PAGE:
The argument may be illustrated by an analogous case. Quite lately, they who have dug under the ruins of the Temple have discovered one of those tablets in the Court of the Temple which warned Gentiles, on pain of death, not to advance farther into the sanctuary. The tablet answers exactly to the description of Josephus, and its inscription is almost literally as he gives it. This tablet seems like a witness suddenly appearing, after eighteen centuries, to bear testimony to the narrative of Josephus as that of a contemporary writer. Much the same instantaneous conviction, only greatly stronger, is carried to our minds, when, in the midst of some dry account of what went on in the Temple, we suddenly come upon the very words which St. John had employed to describe heavenly realities. Perhaps one of the most striking instances of this kind is afforded by the words quoted at the head of this chapter--'Blessed is he that watcheth, and keepeth his garments.' They literally describe, as we learn from the Rabbis, the punishment awarded to the Temple-guards if found asleep at their posts; and the Rabbinical account of it is curiously confirmed by the somewhat naive confession of one of their number, * that on a certain occasion his own maternal uncle had actually undergone the punishment of having his clothes set on fire by the captain of the Temple as he went his rounds at night.
For the service of the officiating ministers was not only by day, but also 'at night in the Temple.' From Scripture we know that the ordinary services of the sanctuary consisted of the morning and evening sacrifices. To these the Rabbis add another evening service, probably to account for their own transference of the evening service to a much later hour than that of the sacrifice. *
* The Rabbinical statement about a correspondence between that service and 'the burning of the yet unconsumed fat and flesh' of the sacrifices (which must have lasted all night) is so far-fetched that we wonder to see it in Kitto's Cyclopaedia, third edition (art. Synagogue), while Gratz's assertion that it corresponded to the closing of the Temple gates (Gesch, vol. iii. p. 97) is quite unsupported.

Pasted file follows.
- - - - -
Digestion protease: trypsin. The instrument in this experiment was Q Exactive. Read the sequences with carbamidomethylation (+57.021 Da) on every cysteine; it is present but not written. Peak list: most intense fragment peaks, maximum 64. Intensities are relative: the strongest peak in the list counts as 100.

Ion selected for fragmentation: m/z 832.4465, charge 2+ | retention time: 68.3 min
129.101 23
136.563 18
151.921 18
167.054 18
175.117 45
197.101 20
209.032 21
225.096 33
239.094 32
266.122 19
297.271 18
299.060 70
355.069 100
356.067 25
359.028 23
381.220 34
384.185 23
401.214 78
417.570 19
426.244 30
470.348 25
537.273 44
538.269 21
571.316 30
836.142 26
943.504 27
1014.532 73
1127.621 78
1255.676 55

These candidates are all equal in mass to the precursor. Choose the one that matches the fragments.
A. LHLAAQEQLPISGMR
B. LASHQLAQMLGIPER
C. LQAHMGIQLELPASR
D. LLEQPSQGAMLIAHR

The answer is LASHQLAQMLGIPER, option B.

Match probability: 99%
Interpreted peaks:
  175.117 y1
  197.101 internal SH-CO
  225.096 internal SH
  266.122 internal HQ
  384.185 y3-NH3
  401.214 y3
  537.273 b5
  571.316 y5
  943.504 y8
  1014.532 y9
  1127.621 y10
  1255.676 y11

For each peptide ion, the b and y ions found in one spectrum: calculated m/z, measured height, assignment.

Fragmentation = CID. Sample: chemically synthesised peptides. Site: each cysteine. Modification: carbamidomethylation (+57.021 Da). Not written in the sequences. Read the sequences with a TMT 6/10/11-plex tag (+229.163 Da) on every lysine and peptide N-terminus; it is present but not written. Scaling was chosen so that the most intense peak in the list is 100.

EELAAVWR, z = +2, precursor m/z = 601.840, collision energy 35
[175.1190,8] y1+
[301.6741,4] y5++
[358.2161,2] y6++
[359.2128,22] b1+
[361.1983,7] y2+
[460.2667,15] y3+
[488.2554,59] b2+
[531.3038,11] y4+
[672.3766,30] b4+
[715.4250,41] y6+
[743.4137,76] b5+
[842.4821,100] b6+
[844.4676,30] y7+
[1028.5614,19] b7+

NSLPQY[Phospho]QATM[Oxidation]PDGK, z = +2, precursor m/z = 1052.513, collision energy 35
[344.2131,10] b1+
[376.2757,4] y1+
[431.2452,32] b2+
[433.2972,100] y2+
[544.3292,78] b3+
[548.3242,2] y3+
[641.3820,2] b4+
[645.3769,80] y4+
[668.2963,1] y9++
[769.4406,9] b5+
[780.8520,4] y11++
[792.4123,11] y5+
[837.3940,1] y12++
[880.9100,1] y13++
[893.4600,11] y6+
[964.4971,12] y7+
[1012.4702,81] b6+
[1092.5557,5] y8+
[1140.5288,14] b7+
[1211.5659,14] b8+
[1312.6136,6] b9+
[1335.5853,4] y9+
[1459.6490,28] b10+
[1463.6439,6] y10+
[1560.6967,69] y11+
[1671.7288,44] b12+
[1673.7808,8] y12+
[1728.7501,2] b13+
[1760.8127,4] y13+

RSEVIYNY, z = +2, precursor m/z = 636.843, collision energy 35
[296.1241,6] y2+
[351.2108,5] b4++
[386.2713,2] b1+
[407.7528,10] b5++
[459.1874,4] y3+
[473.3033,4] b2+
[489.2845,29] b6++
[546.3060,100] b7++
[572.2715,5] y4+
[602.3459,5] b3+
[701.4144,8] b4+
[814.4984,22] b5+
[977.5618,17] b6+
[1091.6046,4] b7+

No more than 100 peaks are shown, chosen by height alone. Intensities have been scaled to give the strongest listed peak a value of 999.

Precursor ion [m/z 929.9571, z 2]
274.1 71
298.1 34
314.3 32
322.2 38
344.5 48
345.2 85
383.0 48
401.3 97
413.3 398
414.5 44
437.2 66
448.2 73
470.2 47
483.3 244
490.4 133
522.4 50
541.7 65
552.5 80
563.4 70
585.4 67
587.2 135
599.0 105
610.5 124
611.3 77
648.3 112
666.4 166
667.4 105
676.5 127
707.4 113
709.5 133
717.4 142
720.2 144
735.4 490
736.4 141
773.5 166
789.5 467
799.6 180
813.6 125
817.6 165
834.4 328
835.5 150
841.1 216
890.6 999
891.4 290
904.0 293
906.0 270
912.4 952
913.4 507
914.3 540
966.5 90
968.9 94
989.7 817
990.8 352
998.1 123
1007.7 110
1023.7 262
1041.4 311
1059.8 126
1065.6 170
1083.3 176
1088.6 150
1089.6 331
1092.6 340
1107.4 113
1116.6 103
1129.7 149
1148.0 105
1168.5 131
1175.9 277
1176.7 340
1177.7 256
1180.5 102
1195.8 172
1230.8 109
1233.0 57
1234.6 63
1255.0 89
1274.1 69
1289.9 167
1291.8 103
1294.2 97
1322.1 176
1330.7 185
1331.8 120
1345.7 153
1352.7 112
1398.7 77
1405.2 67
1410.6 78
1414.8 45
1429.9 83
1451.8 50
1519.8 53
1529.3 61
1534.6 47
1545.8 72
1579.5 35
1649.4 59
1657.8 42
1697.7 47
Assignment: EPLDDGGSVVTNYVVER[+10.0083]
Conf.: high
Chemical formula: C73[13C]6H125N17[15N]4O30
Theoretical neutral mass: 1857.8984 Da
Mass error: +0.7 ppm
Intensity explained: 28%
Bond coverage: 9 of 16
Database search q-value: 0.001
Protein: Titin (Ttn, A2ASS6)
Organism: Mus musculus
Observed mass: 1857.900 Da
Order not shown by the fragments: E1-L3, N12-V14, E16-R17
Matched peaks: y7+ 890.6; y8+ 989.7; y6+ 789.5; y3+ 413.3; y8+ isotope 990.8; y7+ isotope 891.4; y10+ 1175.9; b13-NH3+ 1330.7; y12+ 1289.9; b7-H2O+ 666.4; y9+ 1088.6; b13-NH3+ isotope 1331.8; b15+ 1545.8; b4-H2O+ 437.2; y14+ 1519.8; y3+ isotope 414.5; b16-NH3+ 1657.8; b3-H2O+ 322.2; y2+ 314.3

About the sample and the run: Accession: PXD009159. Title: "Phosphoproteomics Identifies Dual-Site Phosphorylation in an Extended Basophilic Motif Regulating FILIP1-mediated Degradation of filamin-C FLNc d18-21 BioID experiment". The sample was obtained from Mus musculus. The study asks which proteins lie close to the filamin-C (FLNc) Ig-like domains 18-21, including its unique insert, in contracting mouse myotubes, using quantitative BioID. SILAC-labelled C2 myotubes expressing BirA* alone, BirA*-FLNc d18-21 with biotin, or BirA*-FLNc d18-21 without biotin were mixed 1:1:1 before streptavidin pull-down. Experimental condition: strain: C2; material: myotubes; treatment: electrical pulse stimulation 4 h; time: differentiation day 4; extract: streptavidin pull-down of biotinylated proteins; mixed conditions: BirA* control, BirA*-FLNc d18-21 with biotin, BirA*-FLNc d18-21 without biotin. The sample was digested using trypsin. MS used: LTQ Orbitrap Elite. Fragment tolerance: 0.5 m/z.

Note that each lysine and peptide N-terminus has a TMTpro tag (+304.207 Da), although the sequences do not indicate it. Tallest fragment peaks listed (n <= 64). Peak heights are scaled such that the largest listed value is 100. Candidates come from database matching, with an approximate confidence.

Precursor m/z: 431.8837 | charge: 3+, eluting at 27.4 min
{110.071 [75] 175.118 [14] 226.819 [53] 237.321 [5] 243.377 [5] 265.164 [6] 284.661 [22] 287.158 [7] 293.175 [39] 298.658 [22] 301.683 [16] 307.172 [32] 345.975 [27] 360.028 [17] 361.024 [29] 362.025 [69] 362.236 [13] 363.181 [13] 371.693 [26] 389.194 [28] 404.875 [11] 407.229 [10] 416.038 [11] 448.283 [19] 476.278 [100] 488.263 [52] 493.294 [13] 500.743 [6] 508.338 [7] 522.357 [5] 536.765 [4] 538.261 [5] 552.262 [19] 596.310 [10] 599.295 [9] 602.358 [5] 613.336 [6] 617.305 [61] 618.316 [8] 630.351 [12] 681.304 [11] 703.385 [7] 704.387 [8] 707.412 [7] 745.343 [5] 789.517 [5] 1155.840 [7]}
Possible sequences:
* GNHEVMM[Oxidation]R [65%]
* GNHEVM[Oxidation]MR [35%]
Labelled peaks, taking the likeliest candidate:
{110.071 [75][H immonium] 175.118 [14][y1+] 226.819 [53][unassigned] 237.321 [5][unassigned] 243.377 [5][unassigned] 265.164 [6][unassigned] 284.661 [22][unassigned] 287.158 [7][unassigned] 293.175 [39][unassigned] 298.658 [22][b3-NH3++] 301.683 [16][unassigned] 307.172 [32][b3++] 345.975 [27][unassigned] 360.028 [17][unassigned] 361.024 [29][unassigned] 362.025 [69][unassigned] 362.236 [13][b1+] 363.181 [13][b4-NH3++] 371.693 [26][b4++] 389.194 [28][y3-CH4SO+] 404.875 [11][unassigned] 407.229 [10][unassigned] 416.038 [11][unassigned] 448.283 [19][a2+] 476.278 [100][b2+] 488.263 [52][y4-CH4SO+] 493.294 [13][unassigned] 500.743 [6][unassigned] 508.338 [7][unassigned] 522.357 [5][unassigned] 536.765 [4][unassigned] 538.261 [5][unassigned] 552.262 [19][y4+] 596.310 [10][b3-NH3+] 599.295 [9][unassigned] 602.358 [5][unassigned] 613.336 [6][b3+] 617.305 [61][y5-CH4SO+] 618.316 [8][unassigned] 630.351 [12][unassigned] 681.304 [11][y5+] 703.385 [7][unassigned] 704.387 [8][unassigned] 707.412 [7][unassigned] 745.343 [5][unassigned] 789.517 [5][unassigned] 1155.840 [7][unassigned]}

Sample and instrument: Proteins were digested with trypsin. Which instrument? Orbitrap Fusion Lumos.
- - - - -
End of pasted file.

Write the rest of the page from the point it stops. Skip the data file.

There is, however, some difficulty about the exact time when each of the sacrifices was offered. According to general agreement, the morning sacrifice was brought at the 'third hour,' corresponding to our nine o'clock. But the preparations for it must have commenced more than two hours earlier. Few, if any, worshippers could have witnessed the actual slaying of the lamb, which took place immediately on opening the great Temple-gate. Possibly they may have gathered chiefly to join in the prayer 'at the time of incense' (Luke 1:10). In the modified sense, then, of understanding by the morning sacrifice the whole service, it no doubt coincided with the third hour of the day, or 9 a.m. This may explain how on the day of Pentecost such a multitude could so readily 'come together,' to hear in their various tongues 'the wonderful works of God'--seeing it was the third hour (Acts 2:15), when they would all be in the Temple. The evening sacrifice was fixed by the Law (Num 28:4,8) as 'between the evenings,' that is, between the darkness of the gloaming and that of the night. *
* Sunset was calculated as on an average at 6 o'clock p.m. For a full discussion and many speculations on the whole subject, see Herzfeld, Gesch. d. V. Is, vol, iii. Excurs< xxiv. par. 2.